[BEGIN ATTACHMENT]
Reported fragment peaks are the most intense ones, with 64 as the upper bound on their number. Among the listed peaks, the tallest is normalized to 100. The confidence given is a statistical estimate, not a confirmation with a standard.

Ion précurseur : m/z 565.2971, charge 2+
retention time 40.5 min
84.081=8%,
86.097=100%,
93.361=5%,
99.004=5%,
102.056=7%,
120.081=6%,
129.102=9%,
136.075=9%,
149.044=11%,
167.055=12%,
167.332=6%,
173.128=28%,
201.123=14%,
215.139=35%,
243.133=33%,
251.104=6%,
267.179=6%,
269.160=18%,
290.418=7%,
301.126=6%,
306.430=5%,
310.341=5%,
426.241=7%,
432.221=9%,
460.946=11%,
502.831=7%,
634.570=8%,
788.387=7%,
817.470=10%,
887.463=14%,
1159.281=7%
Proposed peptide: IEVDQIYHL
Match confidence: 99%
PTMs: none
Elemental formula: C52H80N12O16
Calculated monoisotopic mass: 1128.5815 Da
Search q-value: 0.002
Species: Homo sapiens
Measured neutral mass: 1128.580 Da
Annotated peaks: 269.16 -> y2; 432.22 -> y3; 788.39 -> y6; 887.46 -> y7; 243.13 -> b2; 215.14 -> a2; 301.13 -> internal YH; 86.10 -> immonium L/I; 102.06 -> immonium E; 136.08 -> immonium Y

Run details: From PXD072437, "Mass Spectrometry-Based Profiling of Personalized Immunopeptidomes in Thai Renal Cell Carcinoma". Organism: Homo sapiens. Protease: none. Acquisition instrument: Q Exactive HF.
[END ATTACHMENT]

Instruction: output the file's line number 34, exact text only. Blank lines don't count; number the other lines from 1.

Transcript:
1159.281=7%